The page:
Russia Prepared to Sever Ties with EU If Bloc Takes Hostile Actions
Russia is ready to cut ties with the EU if Brussels initiates it, but for its part, Moscow is calling for cooperation, the Russian Foreign Ministry told TASS on Friday.
"We are ready to cut ties if it happens on the initiative of the EU. For our part, we strongly call on the EU to establish equal and mutually respectful cooperation, which is what [Russian Foreign Minister Sergey Lavrov] said," the ministry noted.
Earlier, Russian Foreign Minister Sergey Lavrov said in an interview with the Soloviev LIVE Youtube channel that Moscow does not rule out the possibility of cutting ties with the EU if Brussels introduces sanctions that create risks for sensitive sectors of the Russian economy.
Kremlin spokesman Dmitry Peskov also said Russia wants to maintain normal ties with the EU but needs to prepare for the worst, if the bloc takes hostile actions.
“If we face a destructive course that will hurt our infrastructure, our interests, Russia must be ready in advance for such unfriendly steps,” Peskov said during a call with reporters. “We must be self-reliant. We must ensure our security in the most sensitive strategic areas and be prepared to replace everything we could be deprived of with national infrastructure in case madness prevails and such unfriendly actions take place.”
Russia-EU relations have sunk to new lows over Navalny's arrest and imprisonment. The opposition leader was arrested Jan. 17 upon his return from Germany, where he spent five months recuperating from the nerve agent poisoning he blamed on the Kremlin. Russian authorities have denied the allegations.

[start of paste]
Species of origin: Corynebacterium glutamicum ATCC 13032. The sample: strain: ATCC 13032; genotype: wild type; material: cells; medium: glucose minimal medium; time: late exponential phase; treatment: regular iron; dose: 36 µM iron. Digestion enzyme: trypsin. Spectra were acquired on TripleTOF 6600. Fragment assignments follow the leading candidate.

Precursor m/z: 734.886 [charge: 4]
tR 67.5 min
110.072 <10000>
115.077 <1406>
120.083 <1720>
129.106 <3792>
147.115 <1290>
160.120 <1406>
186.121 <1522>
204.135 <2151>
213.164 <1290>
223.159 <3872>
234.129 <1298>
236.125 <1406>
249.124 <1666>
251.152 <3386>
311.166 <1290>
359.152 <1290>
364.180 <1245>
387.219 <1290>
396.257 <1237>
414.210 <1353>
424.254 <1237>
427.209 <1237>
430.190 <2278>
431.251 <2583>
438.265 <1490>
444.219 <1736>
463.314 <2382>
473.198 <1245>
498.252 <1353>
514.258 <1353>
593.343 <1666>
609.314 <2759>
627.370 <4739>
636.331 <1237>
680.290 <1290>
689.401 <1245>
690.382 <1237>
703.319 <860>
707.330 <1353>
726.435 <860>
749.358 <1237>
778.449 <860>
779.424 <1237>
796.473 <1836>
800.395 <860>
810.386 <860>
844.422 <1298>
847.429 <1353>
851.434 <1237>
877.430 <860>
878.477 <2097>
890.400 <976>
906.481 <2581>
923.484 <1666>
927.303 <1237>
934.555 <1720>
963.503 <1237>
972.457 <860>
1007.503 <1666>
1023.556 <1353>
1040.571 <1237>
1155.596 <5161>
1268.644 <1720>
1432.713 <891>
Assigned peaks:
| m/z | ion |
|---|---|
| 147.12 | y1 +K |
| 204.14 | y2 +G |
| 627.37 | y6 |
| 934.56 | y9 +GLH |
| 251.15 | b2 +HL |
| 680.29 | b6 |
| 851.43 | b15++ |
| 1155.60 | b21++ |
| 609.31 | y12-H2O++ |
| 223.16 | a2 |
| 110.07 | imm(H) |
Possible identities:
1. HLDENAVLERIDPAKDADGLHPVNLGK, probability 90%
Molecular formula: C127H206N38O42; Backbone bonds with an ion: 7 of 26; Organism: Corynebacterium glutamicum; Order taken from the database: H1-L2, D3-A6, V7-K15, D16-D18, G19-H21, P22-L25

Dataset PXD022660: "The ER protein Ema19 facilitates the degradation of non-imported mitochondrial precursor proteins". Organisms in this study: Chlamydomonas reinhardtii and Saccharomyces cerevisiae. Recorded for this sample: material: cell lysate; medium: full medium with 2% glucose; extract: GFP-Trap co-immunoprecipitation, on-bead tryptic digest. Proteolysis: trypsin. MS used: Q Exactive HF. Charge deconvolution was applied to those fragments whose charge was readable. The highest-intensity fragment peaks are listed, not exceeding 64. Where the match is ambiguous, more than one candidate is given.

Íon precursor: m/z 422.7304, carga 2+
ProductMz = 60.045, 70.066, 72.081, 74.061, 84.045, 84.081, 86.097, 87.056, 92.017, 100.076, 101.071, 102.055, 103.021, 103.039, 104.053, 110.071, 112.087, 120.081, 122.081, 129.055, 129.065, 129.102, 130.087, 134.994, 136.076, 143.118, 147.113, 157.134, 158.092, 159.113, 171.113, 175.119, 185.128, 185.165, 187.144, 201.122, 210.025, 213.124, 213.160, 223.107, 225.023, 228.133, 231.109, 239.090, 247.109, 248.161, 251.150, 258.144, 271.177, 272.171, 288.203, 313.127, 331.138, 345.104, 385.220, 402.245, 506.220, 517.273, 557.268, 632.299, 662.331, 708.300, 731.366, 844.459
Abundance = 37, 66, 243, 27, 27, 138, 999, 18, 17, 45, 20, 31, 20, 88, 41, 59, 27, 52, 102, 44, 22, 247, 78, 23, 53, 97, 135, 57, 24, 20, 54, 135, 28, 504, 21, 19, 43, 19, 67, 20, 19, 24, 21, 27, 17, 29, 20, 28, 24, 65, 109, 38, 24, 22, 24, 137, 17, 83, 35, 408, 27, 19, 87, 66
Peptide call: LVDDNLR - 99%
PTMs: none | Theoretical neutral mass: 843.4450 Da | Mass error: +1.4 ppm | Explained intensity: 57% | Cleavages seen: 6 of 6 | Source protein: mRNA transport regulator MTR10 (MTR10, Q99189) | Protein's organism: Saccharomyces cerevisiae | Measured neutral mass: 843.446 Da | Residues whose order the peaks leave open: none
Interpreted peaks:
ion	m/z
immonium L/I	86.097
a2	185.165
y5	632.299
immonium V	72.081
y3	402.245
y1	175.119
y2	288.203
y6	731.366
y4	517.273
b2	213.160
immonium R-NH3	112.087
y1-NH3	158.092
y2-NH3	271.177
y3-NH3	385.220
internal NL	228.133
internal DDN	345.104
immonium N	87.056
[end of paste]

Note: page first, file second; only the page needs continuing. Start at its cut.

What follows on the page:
Last week, a court in Moscow sent Navalny to prison for two years and eight months for violating terms of his probation while recuperating in Germany. The probation stemmed from a 2014 embezzlement conviction that Navalny has rejected as fabricated and the European Court of Human Rights has ruled to be unlawful.
European Union foreign policy chief Josep Borrell said after visiting Russia last week that the 27-nation bloc must take a firm stance in its relations with Russia and ponder new sanctions in the wake of Navalny’s prison sentence. While Borrell was meeting with Lavrov, Moscow announced the expulsion of diplomats from Germany, Poland and Sweden for attending protests in support of Navalny.
The three EU countries responded in kind Monday, each expelling a Russian diplomat.
Borrell has said he plans to submit proposals for possible actions against Russia when he chairs the next meeting of the bloc’s foreign ministers on Feb. 22.
Navalny's arrest triggered a wave of protests across Russia that drew tens of thousands of people to the streets in the largest show of discontent in years. Authorities responded with a sweeping crackdown, detaining about 11,000 people across Russia. Many protesters were fined or given jail sentences ranging from seven to 15 days.
The United States and the European Union have urged Russia to release Navalny and to end the crackdown on protests. The Kremlin has accused them of meddling in Russia’s internal affairs and said it would not listen to Western criticism of Navalny’s sentencing and police actions against his supporters.
Lavrov accused the West of pursuing the “aggressive containment of Russia” to punish the country for its independent foreign policy.
“The sanctions wouldn't bring any result. They wouldn't change our course for defending our national interests,” Lavrov said.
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